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NEPAL: Uncertainty hangs over upcoming elections

Posted by Ram Kumar Shrestha on February 22, 2011

KATHMANDU, 22 February 2011 (IRIN) – Nepal is ill-prepared for the next general election, the date of which is still

Photo: Naresh Newar/IRIN Voter registration underway, but electoral challenges remain

uncertain and dependent on a new constitution being ratified, experts say.

The Constituent Assembly (CA) – elected more than two and a half years ago – is due to draft and ratify a new constitution by May 2011 in the hope that elections can be held sometime in 2012, but such deadlines have come and gone before – for example, in May 2010.

“The elections are key to complete the peace process, and the country’s political stability depends on it,” Shashi Upadhaya, a senior official from NGO General Election Observation Committee, told IRIN.

More than 13,000 people lost their lives during the 1996-2006 conflict between Maoist and government forces. Since then, Nepal has had a string of prime ministers – all of whom have failed to deliver political stability, threatening the country’s fragile peace.

“The likelihood of a new constitution being drafted by 28 May 2011 is slimming fast. Any extension of the CA’s tenure, ironically, stands to further the chance of a better-managed election,” said Sagar Prasai, deputy country representative of the Asia Foundation in Nepal.  Read the rest of this entry »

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UN peace mission ends amid political deadlock

Posted by Ram Kumar Shrestha on January 12, 2011

KATHMANDU, 12 January 2011 (IRIN) – A UN mission established to monitor Nepal’s post-civil war transition will end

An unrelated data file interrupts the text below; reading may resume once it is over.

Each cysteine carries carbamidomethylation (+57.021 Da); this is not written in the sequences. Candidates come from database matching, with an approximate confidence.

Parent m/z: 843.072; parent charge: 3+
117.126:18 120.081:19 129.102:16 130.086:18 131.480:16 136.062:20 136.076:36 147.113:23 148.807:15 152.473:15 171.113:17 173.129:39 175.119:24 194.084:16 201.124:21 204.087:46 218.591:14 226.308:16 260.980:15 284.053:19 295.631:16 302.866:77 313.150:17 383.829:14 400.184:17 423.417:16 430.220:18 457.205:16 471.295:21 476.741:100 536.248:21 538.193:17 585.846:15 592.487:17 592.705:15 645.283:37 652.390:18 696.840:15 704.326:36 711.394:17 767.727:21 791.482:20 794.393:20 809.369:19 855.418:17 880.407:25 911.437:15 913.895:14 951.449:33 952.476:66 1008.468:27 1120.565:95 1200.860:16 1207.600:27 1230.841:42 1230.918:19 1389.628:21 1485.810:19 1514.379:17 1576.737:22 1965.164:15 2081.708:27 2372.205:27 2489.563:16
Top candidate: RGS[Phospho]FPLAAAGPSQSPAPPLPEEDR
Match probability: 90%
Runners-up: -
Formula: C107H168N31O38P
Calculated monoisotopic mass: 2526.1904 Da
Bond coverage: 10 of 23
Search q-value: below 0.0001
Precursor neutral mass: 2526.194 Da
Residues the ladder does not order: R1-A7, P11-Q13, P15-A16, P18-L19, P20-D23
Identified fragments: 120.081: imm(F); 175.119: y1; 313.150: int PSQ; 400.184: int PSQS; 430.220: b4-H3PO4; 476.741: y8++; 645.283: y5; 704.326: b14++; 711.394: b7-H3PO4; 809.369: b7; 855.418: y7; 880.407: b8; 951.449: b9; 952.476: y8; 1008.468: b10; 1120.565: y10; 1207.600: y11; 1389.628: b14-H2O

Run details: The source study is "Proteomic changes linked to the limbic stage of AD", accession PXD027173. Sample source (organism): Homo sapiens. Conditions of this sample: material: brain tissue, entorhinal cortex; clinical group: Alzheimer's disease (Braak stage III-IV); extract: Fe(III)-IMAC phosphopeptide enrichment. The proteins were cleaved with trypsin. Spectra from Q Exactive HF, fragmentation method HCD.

Photo: Rudra Khadka/IRIN Where do former Maoist rebels go if not the state army?

on 15 January amid concerns the country’s still “fragile” peace process could unravel.

Nepal’s Maoists led an insurgency against government forces from 1996 to 2006 to end centuries of royal rule they said had led to social and economic inequality.

Established in 2007, and extended several times after its initial one-year mandate expired, the UN Mission in Nepal (UNMIN) was a stabilizing influence during an otherwise volatile period in the country, say observers.

“UNMIN’s departure creates a vacuum. The question remains now to see whether the government can fill that vacuum,” said Thej Thapa, a researcher on Nepal for the NGO Human Rights Watch.

Nepal has been functioning with only a caretaker government for more than six months following a no-confidence vote; 16 subsequent attempts to vote in a new prime minister failed; and progress on drafting a new constitution has stalled.

Nepal urgently needs a stable and effective government to push through needed socio-economic reforms and better the lives of millions of vulnerable people.  Read the rest of this entry »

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NEPAL: Political stalemate threatens foreign aid

Posted by Ram Kumar Shrestha on December 22, 2010

Photo: Kate Holt/IRIN A young girl attends a school near Bhairawaha, Rupandehi, Nepal